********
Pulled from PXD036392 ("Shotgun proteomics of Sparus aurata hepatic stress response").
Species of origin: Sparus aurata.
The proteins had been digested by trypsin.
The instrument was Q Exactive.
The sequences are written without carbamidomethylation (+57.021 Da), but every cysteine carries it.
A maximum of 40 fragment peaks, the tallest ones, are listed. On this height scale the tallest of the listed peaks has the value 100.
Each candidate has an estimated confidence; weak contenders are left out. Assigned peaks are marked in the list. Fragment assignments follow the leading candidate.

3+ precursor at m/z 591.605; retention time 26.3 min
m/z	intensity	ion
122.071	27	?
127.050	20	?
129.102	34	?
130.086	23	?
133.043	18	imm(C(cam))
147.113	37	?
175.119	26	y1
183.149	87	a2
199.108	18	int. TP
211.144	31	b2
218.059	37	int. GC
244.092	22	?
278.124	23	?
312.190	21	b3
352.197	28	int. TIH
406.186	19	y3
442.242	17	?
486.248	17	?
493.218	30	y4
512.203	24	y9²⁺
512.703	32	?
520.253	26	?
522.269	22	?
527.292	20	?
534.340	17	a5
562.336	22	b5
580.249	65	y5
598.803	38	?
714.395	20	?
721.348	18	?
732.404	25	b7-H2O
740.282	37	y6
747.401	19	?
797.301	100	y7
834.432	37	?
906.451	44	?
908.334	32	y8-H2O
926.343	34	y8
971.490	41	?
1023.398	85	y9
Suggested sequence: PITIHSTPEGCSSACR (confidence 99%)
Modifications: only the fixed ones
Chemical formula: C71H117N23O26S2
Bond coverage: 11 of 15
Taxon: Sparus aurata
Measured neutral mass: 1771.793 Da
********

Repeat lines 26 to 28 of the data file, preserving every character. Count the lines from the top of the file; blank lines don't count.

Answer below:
442.242	17	?
486.248	17	?
493.218	30	y4